Tuesday, 10 January 2012


This, or large navel, appears to show fractured material behind it, creating a crescent shape.

‘Ipot ng bituin …’


I WAS five years old when I first saw and touched a tektite – that roundish, deep-black and shiny piece of rock which my older playmates called “ipot ng bituin” (star dropping).

They would show it around, saying it was some sort of an amulet.
“The stars gave this to me,” a boy, who had carried one, would brag. 

As a young fellow, I believed in the tale, and so on cloudless nights when the skies were deep-blue black, I would wish to the millions of stars up there to send me a tektite.
It never happened.

I never owned one despite the fact that it had become a novelty in Paracale, the native home of my father where I spent the first five years of my youth before our young family migrated to Parang, Mambulao fo good. My late father, then a young a mechanic, found a job at the iron mine in Larap.

With the collapse of the gold mines operated by the United Paracale Gold Mine Co in December of 1952, gold panning had intensified as the alternative source of livelihood among Paracalenos who lost jobs at the gold mine.

I learned later in my youth that small-scale gold operations had also produced a rare product – tektites, and that neither did they come from the outer space, nor sent by the stars, as boasted by my boyhood mates.

Typical smaller specimens from the Paracale area. These include biscuit forms, dumbells and teardrops. Grooving in smaller specimens is always on one side only - the anterior.

The owner of the website tektites.co.uk, who toured Paracale recently, noted on his blog:

The grooved anterior of biscuit-form tektites

“Paracale is a gold mining area. The tektites are found as a by-product in the hunt for gold. I am told that all the tektites come from a very close proximity to Paracale and not further afield. I am sure tektites are elsewhere, but the lack of mining means they are not found.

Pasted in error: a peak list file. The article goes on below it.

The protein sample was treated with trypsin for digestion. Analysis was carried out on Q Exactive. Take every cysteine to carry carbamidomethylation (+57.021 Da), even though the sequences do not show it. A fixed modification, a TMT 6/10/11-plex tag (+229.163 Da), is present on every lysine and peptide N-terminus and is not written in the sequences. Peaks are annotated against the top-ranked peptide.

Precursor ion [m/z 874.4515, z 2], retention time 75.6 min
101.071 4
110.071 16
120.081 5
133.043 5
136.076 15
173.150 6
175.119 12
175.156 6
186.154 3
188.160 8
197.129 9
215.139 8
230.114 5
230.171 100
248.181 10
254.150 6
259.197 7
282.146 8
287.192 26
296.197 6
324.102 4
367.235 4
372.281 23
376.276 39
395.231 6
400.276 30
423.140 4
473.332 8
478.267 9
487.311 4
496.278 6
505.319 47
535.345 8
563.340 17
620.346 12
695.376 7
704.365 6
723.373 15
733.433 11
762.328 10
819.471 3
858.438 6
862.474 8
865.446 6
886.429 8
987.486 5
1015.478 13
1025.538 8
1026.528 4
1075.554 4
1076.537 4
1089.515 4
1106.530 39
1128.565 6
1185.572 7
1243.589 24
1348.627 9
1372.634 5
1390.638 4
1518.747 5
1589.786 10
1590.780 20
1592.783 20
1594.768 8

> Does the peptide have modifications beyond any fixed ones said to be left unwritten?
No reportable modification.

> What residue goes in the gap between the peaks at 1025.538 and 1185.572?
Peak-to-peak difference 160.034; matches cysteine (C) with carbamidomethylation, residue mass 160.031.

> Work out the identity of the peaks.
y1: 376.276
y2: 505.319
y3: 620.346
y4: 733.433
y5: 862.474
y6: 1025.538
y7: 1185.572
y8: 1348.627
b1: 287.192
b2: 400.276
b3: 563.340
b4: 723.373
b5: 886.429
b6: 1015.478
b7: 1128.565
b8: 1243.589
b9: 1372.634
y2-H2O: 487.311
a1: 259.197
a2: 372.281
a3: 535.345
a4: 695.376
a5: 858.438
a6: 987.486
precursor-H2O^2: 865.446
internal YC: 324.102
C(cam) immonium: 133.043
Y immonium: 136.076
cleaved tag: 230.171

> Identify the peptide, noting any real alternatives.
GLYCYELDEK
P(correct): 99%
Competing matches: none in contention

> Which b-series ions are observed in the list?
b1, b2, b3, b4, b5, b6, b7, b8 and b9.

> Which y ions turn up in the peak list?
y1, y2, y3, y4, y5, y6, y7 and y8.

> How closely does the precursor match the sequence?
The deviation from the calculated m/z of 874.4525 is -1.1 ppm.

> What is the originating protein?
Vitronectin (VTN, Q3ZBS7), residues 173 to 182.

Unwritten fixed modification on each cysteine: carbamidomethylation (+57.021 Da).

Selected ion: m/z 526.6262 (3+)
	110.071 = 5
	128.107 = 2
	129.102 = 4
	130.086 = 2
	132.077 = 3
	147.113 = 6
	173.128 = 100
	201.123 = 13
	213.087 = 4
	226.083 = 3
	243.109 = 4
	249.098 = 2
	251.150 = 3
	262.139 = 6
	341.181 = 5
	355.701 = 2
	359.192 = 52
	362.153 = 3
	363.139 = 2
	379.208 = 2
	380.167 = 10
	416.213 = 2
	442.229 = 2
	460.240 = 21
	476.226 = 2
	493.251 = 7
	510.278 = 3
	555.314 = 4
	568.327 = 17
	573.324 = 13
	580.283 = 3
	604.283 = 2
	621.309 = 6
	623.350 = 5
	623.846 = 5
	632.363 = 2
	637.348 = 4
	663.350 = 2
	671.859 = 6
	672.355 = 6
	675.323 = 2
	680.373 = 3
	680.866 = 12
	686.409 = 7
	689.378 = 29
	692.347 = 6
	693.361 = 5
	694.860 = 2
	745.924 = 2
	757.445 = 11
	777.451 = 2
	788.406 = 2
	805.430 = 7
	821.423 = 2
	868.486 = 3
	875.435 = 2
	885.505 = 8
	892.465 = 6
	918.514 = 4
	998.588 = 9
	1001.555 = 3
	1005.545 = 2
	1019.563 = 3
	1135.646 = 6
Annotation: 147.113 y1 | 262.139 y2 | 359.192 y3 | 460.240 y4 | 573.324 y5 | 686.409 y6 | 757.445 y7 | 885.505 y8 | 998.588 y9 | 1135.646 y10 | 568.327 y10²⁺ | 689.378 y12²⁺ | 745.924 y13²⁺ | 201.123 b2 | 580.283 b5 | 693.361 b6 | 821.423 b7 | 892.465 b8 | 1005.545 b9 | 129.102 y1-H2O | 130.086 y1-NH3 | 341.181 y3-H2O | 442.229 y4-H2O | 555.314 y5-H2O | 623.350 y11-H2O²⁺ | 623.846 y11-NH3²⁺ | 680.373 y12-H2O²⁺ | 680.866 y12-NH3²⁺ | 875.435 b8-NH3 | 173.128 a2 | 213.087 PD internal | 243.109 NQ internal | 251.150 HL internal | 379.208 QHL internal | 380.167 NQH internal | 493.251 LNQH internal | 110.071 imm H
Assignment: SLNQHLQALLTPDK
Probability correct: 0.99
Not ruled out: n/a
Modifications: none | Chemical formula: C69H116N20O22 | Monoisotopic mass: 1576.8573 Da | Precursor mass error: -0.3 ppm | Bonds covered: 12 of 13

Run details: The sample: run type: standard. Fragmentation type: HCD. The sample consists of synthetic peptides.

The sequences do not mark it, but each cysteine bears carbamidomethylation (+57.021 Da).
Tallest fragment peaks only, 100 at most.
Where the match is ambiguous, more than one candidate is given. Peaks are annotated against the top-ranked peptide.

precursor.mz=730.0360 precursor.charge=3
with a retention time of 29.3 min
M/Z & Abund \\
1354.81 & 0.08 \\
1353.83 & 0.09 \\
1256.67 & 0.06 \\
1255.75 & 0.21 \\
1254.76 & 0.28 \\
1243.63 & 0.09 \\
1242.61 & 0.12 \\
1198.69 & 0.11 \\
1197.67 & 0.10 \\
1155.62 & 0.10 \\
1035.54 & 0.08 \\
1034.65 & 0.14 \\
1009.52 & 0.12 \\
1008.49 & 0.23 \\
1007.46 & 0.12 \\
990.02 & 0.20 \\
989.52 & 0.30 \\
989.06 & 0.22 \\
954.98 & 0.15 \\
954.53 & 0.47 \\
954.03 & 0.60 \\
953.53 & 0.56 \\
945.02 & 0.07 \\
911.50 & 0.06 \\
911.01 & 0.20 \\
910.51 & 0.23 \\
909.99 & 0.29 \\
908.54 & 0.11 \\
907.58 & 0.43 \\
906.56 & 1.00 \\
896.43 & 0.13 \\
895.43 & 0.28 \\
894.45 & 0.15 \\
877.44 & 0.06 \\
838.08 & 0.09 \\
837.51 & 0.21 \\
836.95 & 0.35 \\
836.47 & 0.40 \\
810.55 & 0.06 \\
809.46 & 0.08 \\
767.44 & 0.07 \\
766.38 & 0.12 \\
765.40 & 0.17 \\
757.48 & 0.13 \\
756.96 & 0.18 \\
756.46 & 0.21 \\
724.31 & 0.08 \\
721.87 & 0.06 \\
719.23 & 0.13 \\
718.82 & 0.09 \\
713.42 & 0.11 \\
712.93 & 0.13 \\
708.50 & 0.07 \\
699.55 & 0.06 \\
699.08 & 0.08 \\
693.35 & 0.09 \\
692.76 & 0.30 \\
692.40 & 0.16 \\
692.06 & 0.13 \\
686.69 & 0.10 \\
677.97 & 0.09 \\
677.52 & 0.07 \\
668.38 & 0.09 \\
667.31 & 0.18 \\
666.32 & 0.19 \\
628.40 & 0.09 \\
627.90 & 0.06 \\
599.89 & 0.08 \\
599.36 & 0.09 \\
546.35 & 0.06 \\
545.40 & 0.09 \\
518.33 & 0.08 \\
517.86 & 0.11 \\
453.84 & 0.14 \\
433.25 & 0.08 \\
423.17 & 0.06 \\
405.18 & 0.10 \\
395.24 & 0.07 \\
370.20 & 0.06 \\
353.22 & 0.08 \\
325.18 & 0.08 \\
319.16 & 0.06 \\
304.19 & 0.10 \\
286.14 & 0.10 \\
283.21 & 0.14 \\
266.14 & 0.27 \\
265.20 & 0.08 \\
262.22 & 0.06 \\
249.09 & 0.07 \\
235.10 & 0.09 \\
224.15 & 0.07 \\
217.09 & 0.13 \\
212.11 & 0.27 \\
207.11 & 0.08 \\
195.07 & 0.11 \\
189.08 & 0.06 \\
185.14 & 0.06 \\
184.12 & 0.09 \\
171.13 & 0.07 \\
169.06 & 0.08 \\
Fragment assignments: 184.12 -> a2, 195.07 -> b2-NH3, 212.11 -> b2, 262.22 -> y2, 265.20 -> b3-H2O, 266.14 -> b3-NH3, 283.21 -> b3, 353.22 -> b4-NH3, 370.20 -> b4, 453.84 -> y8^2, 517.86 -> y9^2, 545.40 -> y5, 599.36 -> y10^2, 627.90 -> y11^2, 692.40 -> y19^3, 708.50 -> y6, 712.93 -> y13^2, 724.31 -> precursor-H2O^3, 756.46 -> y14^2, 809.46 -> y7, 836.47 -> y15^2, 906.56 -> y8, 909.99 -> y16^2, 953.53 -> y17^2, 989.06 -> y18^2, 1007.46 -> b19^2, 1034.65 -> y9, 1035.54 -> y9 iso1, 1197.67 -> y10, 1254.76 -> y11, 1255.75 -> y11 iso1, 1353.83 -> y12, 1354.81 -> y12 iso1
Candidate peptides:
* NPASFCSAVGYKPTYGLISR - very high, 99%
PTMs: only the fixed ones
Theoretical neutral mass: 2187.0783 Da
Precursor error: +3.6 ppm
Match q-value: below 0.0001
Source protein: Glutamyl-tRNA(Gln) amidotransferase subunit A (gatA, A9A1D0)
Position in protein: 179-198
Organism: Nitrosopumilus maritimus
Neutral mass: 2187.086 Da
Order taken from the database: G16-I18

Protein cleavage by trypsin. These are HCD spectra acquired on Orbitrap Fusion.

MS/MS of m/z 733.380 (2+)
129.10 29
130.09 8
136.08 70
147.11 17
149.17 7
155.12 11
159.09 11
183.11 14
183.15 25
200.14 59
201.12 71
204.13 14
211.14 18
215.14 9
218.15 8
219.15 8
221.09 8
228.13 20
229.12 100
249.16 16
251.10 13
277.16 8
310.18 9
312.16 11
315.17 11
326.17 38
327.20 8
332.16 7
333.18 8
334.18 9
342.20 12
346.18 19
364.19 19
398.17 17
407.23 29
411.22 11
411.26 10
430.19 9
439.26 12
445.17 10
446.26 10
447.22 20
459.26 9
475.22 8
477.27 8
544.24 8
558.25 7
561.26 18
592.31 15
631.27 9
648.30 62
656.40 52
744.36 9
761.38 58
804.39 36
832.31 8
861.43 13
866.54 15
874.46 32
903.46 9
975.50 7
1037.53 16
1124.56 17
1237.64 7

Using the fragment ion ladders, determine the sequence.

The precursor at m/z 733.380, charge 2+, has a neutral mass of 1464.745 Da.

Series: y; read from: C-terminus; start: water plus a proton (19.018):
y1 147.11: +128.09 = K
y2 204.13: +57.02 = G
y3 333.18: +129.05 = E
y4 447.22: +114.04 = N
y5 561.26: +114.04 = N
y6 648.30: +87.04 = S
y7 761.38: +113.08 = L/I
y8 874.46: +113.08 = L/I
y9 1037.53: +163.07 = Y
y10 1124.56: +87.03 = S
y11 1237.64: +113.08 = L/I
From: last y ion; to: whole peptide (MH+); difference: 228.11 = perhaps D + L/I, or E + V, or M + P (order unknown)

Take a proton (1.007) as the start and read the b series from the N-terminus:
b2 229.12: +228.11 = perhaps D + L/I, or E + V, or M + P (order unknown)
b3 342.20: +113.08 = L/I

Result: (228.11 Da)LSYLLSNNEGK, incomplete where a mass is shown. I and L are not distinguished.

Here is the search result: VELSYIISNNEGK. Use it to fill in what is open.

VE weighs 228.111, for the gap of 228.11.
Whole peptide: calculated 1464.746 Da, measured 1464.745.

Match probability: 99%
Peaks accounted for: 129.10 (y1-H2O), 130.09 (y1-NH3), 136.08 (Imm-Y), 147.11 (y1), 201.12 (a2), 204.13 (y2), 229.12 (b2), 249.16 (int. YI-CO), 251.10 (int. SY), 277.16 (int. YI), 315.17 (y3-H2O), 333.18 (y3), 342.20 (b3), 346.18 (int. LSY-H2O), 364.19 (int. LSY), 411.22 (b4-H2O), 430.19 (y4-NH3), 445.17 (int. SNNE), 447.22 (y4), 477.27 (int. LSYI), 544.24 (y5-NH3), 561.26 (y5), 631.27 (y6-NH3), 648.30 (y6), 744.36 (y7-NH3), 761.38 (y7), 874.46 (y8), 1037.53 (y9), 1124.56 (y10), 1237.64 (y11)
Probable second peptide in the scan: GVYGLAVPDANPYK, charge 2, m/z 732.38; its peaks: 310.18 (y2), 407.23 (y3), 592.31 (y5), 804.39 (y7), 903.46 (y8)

“According to one contact, the rock (which I understand to be gravels, but really a bit of a mixture and clay-rich in places) is dug out of alluvial deposits by JCB the tektites are then found. The deposits are also worked in the sea at depths I understand to be 15-25ft. 

Typical breadcrust specimens.
“Here people work underwater for up to 40 minutes at a time using an air compressor for oxygen supply. They cannot see a thing underwater and simply shovel the gravel into buckets that are raised to the surface and onto make-shift rafts. 

“This is highly dangerous work. Tektites are then also found as a by-product to the gold. 

“I have not seen any of these operations first hand and have been 
advised not to go to the area. The town of Paracale is basically fine (I was told you will "probably" be OK) but it is unlikely that you'd be welcome near the mines. 

“Poverty is high and if buying tektites people know you have cash (as there are reportedly no cash points), so the chances of being robbed are high. 

Half-soccer ball
{However, I would like to express that most Filipino's, despite the poverty, are very good and friendly people. 

“Foreigners going to Paracale will often arrive unannounced, buy the tektites and get out of the town the same day. People speaking Tagalog, or who look local probably stand a better chance there. “ – Pictures and text courtesy of tektites.co.uk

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